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NASA Observatory Captures Another X-Class Solar Flare

October 23, 2012
A solar flare on Oct. 22, 2012, as captured by NASA's Solar Dynamics Observatory (SDO) in the 131 Angstrom wavelength. This wavelength of light is used for observing solar material heated to 10 million degrees Kelvin, as in a solar flare. The wavelength is typically colorized in teal, as it is here. Credit: NASA/SDO/Goddard

[WATCH VIDEO: Active Region On The Sun Emits Another Flare]

Lee Rannals for redOrbit.com — Your Universe Online

NASA said its Solar Dynamics Observatory (SDO) captured the sun erupting with an X1.8 class solar flare on Monday.

The solar flare came from an active region on the left side of the sun known as AR 1598, which has been the source of weaker flares.

The “X-class” solar flares are the most intense flares, with the number near the X representing its intensity. An X2 class solar flare is twice as intense as an X1, while an X3 is three times as intense.

NASA said the recent solar flare can cause degradation or blackouts of radio communications for about an hour.

These flares are powerful bursts of radiation, but cannot pass through Earth’s atmosphere and physically affect humans. However, they can disturb the atmosphere in the layer where GPS and communications signals travel.

The National Oceanic and Atmospheric Association (NOAA) originally categorized the radio blackout associated with Monday’s flare as an R3, on a scale from R1 to R5.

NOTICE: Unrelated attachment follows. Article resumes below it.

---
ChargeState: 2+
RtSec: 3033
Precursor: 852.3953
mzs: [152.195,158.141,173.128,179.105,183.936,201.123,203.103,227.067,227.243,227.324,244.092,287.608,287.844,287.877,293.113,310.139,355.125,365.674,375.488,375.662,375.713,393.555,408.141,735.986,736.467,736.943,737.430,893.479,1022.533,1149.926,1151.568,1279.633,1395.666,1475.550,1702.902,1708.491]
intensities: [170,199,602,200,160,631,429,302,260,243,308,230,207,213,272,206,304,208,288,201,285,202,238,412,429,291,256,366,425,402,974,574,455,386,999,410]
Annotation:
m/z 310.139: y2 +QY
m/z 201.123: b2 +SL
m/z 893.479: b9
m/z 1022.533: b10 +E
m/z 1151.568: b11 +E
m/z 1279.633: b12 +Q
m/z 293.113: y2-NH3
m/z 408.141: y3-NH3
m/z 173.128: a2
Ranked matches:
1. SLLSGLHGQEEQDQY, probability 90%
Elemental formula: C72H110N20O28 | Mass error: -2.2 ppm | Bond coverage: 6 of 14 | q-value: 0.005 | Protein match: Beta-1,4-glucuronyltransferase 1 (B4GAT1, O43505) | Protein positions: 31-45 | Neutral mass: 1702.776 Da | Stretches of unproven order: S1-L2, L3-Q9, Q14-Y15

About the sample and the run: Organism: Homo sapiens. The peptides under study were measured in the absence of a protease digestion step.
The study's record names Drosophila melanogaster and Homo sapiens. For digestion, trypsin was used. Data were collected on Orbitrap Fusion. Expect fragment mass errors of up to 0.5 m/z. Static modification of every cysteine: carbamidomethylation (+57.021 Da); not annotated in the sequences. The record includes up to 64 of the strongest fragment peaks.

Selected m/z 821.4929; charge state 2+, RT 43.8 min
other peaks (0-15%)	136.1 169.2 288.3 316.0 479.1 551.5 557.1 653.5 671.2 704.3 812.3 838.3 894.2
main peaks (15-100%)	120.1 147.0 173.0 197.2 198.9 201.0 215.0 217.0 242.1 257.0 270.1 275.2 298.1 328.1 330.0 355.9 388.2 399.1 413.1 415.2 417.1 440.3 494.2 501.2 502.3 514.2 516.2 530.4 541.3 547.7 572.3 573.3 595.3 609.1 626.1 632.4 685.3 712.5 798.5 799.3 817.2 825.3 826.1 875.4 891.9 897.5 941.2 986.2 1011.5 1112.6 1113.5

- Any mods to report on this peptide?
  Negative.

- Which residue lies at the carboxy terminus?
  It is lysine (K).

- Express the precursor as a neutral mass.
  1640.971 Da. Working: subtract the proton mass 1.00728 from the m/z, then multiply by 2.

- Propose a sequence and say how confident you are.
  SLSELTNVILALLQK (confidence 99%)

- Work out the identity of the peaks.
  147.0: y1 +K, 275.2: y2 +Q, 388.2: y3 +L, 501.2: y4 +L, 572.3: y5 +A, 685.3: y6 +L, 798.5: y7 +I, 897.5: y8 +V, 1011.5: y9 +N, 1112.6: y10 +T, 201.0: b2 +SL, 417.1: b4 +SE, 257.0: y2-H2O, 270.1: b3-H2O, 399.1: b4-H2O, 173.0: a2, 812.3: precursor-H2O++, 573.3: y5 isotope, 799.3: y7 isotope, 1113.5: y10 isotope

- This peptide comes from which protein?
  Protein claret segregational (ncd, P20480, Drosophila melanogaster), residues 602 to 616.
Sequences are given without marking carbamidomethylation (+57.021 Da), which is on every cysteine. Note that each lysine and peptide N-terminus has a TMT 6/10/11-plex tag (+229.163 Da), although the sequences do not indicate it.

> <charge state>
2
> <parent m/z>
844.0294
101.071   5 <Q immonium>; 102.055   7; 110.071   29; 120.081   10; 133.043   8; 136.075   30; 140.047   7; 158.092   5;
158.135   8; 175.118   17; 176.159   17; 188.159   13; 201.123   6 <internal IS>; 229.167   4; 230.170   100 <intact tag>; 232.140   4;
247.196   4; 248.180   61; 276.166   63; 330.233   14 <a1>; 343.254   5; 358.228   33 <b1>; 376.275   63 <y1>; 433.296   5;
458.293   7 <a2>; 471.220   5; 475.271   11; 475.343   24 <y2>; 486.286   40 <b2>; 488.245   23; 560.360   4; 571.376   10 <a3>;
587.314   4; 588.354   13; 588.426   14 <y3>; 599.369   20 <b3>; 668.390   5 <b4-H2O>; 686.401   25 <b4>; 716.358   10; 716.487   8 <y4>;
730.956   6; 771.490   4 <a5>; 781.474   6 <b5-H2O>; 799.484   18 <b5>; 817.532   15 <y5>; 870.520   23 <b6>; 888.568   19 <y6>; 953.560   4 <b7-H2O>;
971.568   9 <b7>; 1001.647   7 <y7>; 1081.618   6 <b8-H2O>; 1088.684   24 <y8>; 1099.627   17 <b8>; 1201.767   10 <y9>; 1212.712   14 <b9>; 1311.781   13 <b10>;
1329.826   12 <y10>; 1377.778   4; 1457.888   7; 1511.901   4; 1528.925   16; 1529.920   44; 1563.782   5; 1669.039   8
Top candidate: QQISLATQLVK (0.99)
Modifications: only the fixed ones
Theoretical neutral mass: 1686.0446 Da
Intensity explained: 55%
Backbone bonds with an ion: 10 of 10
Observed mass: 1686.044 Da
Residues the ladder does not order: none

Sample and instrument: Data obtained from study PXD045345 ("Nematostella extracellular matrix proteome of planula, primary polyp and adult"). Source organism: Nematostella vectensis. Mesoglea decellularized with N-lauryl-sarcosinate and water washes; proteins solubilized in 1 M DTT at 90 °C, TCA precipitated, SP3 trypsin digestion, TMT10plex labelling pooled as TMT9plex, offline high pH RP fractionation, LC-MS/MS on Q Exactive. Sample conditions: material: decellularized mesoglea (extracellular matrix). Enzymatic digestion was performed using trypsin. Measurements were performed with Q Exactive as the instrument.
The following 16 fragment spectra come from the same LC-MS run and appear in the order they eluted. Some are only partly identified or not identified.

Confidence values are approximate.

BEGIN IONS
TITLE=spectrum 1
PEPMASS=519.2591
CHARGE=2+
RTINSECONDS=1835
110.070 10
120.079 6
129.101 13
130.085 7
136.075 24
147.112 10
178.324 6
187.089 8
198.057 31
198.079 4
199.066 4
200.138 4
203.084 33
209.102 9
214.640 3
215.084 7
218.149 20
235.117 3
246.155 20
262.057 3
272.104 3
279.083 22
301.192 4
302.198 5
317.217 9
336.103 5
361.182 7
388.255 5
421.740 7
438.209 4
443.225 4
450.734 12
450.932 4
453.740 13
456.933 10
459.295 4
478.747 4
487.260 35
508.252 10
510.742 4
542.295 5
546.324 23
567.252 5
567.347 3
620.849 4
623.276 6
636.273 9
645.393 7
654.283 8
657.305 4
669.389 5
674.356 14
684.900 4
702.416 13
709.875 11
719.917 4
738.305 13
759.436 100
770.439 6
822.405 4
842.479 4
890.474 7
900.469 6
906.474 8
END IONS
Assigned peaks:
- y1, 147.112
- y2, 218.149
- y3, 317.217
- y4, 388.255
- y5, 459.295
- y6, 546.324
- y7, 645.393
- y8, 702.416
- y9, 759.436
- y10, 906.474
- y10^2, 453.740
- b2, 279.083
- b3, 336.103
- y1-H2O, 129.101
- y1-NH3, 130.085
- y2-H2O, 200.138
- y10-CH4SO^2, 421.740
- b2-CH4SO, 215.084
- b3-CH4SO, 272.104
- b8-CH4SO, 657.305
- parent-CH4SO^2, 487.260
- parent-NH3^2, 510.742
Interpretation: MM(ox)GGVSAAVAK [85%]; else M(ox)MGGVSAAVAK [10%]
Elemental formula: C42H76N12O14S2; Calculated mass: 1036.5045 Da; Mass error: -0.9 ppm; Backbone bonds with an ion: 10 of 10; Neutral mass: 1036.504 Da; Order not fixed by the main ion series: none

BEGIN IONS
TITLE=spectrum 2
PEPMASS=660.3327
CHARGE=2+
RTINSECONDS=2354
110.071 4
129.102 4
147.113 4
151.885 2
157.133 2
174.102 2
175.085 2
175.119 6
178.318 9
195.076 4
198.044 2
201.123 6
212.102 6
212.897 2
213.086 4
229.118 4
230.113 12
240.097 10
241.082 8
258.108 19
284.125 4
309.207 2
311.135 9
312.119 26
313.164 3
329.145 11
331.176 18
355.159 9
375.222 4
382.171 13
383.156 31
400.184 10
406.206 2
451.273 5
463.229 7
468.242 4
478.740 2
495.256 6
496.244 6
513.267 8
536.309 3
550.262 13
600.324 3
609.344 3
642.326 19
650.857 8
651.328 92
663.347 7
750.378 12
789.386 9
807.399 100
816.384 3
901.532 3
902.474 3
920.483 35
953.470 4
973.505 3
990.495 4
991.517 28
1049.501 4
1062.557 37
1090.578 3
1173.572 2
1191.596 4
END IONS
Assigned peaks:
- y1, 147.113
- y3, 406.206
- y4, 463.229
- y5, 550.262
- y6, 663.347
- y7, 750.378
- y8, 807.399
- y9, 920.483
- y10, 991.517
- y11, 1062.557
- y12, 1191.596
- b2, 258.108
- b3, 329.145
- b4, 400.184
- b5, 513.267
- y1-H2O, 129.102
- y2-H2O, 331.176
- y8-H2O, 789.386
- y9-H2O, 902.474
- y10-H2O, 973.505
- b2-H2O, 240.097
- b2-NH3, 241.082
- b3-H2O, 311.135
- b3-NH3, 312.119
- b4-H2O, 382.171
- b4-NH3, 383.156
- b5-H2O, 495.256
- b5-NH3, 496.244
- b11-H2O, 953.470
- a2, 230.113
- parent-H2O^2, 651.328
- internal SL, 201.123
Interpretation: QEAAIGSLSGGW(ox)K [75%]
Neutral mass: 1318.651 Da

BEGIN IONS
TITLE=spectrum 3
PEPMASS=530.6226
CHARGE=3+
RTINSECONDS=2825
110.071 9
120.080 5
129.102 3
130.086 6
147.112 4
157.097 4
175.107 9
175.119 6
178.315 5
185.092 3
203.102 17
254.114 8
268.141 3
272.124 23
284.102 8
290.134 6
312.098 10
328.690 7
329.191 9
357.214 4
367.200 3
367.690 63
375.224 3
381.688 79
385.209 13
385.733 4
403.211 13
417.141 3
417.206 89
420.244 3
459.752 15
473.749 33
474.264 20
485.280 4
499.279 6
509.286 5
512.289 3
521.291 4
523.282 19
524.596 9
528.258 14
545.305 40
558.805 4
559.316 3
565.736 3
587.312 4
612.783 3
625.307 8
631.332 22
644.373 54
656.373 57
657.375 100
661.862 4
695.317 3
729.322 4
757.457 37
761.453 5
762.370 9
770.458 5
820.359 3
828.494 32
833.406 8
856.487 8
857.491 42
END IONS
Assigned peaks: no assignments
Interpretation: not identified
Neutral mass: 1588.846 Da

The sun is currently ramping up towards solar maximum, which is expected in 2013, so flares are becoming a common occurrence. Humans have tracked this solar cycle continuously since it was discovered in 1843, and it is normal for there to be many flares a day during the sun’s peak activity.

The first X-class flare of the current solar cycle took place on February 15, 2011, and there have been 15 X-class flares total in this cycle. The latest X-class flare in this cycle was an X6.9 back on August 9, 2011. Monday’s flare was the 7th X-class flare in 2012, with the largest being an X5.4 flare back on March 7.

NASA said the latest flare did not have an associated Earth-directed coronal mass ejection (CME) with it, which is a phenomenon that can send solar particles into space and affect electronic systems in satellites.


Source: Lee Rannals for redOrbit.com – Your Universe Online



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